In the summer of 1987, San Diego Gas & Electric sent its employees a document declaring that its board “has an obligation and responsibility to serve the best interests of its shareholders while maintaining reliability of service to its customers.” (Emphasis mine.) In short, serving shareholders was important, but so, too, was serving ratepayers. In public appearances, executives would state that the board had several constituencies: shareholders, employees, customers, communities, the environment, vendors.
That same year, Southern California Edison, the utility covering the Los Angeles metropolitan area, assigned an executive, Vikram Budhraja, to study possible savings that might come from a merger of Edison and San Diego Gas & Electric.
His conclusion: there would be no significant savings for Edison from a takeover of San Diego Gas & Electric.
The following year, San Diego Gas & Electric was attempting a merger with Tucson Electric Power. Edison believed that such a combination would threaten its huge market share in Southern California. So Edison prepared to make a hostile bid for San Diego Gas & Electric — and to hide the Budhraja findings.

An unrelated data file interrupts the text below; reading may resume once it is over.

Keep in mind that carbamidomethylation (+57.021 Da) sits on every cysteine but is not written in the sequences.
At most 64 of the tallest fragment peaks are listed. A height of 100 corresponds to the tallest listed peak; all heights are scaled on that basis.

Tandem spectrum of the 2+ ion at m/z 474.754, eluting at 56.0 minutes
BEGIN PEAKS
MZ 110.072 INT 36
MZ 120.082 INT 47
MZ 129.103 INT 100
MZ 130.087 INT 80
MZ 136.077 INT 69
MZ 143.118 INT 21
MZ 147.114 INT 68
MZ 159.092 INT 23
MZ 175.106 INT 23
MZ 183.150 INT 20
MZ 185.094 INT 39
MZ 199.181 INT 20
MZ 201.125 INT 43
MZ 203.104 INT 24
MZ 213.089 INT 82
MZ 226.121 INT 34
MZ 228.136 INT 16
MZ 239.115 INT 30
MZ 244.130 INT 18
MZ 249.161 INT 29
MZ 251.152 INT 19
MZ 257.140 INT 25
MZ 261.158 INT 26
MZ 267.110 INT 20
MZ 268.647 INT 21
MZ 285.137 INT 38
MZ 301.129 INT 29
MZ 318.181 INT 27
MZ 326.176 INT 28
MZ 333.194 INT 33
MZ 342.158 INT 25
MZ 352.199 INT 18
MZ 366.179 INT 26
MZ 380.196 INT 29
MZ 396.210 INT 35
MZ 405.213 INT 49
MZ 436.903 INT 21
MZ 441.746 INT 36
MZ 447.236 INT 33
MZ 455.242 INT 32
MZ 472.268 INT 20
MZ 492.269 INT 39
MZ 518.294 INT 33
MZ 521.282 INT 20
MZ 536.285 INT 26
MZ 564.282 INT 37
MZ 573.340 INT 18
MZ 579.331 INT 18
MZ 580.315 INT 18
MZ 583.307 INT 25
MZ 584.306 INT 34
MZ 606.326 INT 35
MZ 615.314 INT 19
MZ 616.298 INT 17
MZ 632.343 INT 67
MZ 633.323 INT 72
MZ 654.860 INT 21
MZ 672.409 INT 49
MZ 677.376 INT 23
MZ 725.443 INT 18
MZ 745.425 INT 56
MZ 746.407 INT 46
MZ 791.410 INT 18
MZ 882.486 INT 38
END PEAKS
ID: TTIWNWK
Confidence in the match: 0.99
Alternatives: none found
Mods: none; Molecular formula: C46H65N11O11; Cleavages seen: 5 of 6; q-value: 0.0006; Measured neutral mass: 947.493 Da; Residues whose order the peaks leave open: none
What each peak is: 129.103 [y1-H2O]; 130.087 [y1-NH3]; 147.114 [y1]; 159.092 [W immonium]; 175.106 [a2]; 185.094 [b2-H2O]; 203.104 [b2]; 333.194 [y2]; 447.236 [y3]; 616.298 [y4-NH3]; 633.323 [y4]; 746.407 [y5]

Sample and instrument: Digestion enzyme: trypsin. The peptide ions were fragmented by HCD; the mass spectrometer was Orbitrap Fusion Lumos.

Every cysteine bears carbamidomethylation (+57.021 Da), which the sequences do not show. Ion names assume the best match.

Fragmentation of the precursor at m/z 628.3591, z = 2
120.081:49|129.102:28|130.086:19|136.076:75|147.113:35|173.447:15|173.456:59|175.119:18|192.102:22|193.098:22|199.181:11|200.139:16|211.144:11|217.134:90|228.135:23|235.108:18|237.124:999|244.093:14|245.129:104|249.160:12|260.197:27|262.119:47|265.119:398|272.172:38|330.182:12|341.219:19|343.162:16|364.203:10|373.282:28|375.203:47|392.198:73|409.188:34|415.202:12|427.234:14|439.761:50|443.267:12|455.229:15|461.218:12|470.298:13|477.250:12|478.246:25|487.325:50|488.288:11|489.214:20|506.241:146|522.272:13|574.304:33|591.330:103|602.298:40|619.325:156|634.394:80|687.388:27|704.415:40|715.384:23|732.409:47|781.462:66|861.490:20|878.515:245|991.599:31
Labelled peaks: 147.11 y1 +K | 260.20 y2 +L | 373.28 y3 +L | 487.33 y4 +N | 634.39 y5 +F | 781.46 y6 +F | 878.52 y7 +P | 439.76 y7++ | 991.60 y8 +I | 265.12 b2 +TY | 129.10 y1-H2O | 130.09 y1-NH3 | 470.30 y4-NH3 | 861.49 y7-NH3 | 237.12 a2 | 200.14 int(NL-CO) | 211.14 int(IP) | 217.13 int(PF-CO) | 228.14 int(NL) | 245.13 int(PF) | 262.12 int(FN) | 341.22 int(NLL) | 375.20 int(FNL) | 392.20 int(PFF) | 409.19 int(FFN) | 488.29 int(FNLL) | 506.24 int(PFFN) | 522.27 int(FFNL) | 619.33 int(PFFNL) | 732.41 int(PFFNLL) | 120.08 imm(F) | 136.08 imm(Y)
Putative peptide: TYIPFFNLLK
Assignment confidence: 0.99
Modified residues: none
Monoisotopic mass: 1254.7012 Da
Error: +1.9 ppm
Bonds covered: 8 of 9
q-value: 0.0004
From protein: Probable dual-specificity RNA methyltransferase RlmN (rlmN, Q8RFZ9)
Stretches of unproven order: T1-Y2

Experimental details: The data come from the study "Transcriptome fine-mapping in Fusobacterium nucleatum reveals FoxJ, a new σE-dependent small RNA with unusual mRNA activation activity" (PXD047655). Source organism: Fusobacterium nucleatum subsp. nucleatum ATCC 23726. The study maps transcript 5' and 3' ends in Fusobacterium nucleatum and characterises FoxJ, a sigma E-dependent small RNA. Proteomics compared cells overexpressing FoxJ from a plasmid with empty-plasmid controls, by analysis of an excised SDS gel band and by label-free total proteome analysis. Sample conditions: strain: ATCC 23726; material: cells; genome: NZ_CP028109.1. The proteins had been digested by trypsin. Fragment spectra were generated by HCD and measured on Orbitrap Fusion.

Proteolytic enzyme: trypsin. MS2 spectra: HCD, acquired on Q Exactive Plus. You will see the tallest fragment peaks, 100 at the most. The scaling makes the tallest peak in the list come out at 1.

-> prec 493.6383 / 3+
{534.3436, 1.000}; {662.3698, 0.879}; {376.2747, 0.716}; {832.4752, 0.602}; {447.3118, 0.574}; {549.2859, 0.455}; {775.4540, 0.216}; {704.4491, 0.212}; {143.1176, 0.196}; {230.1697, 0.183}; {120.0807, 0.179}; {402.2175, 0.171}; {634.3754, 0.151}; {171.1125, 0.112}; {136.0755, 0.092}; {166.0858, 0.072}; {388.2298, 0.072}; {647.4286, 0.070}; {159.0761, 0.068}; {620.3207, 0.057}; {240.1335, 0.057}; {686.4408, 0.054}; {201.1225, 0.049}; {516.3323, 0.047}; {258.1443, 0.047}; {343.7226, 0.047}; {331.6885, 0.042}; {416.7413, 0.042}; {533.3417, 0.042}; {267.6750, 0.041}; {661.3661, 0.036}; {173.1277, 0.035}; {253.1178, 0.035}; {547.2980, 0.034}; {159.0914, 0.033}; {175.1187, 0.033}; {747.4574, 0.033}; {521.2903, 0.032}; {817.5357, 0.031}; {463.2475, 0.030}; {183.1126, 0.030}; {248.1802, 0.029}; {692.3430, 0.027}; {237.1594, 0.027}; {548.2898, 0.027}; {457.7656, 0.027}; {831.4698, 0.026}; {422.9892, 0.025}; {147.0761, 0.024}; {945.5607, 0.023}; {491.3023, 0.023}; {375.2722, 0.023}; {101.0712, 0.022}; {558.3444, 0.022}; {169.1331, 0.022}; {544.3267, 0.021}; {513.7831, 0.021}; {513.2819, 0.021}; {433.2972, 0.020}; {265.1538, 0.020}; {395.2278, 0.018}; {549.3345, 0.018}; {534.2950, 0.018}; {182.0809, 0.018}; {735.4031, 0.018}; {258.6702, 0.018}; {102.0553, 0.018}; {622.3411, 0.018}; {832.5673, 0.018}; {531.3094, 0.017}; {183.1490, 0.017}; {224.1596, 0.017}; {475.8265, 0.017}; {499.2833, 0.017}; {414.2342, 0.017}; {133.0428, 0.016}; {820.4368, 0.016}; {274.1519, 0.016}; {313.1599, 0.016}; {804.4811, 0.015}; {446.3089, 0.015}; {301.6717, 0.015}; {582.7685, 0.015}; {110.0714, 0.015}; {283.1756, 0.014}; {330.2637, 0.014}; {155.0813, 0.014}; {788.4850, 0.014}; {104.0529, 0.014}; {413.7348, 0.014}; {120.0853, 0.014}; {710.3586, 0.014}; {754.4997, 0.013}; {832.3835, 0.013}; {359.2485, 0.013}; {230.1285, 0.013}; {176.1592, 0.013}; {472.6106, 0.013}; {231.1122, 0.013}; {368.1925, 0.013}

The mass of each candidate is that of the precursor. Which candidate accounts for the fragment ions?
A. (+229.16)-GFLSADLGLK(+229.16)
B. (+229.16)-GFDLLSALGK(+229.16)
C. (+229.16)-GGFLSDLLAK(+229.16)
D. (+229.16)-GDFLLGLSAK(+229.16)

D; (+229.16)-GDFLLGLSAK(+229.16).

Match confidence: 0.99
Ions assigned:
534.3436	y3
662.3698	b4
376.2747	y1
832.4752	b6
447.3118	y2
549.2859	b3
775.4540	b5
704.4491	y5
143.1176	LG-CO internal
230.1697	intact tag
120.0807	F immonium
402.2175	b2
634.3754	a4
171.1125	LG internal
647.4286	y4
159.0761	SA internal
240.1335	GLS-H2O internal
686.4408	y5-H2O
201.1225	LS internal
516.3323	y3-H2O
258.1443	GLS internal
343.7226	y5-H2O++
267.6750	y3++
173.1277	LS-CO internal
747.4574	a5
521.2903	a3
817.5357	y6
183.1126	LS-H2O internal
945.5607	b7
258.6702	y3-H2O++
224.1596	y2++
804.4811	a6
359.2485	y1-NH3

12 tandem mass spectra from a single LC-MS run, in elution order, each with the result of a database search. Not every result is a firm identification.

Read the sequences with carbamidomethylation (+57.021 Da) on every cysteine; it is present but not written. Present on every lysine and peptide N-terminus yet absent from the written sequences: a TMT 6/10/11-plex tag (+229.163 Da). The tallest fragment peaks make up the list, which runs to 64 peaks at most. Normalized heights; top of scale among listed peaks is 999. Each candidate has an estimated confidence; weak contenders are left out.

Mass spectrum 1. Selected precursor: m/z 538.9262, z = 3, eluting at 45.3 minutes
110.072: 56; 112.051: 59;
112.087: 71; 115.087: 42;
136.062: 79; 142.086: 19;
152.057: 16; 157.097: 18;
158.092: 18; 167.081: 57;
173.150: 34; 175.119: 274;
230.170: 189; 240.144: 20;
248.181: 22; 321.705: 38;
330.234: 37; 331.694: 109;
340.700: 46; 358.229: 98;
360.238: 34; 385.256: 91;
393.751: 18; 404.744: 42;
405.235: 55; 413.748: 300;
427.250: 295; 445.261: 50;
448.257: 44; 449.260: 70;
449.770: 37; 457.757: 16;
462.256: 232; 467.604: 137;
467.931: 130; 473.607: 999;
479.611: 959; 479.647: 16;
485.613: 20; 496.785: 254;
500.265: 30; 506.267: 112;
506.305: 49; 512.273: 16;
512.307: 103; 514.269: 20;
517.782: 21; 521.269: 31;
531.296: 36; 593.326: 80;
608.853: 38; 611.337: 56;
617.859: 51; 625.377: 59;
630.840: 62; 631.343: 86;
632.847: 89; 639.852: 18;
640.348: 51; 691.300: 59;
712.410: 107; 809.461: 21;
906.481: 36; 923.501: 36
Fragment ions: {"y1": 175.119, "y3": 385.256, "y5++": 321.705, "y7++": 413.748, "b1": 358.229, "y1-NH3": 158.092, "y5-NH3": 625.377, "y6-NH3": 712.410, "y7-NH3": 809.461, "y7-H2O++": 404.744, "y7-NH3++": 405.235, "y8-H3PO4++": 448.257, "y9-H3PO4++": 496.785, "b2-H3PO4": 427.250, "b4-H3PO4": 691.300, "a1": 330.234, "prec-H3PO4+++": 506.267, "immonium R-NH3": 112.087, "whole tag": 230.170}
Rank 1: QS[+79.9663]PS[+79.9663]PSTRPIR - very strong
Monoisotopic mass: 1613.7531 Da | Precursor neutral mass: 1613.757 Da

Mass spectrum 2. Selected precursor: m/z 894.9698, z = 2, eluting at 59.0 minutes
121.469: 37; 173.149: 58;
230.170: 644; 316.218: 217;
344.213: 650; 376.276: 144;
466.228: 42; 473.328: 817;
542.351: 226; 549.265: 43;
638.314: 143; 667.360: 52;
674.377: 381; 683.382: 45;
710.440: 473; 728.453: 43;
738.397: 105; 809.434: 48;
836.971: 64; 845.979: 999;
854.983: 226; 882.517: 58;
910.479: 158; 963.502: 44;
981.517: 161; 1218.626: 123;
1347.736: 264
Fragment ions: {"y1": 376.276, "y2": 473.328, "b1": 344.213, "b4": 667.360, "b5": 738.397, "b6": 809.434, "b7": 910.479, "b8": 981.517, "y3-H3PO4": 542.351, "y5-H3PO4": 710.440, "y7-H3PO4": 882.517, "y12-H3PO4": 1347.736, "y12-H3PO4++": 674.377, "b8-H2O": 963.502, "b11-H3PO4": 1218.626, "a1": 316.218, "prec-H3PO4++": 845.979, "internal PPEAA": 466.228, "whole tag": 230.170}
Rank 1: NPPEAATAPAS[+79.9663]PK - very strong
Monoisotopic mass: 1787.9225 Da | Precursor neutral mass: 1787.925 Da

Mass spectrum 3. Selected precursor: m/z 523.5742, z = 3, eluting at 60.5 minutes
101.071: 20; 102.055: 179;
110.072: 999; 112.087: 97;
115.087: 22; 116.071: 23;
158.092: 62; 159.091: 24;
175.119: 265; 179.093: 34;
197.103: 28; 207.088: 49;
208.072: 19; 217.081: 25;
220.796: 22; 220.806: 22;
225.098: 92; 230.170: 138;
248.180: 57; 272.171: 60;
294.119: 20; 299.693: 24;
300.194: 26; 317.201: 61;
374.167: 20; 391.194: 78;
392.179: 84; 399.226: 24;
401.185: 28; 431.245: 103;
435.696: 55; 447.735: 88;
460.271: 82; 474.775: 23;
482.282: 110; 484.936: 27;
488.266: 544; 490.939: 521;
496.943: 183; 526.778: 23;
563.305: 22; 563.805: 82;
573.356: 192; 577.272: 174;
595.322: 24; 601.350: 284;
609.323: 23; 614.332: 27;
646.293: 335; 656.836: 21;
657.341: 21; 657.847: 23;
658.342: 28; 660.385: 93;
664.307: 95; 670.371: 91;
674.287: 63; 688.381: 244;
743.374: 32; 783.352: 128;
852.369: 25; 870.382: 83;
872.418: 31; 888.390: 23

Edison executives, including Budhraja, went back to the drawing board to see if they could find “savings.” Lo and behold, they did — $1.7 billion in savings over a ten-year period. Still, that would be a tiny percentage of the combined companies’ revenues over the decade.
And the data were phony, according to administrative law judges who studied the stats in 1991. George P. Lewnes of the Federal Energy Regulatory Commission said that Edison and San Diego Gas & Electric — which by then had capitulated to Edison — had used fabricated numbers to find savings. Lewnes blasted “the unreliability of the companies’ methodology” and the use of data “woefully lacking in credibility” and “inherently speculative and incomplete.” The savings were baloney, said Lewnes.
Two California administrative law judges were somewhat softer. They found $1 billion of savings over a decade, but after adjusting for inflation, the sum would be $613 million, and 94 percent of that would be labor savings — in other words, layoffs.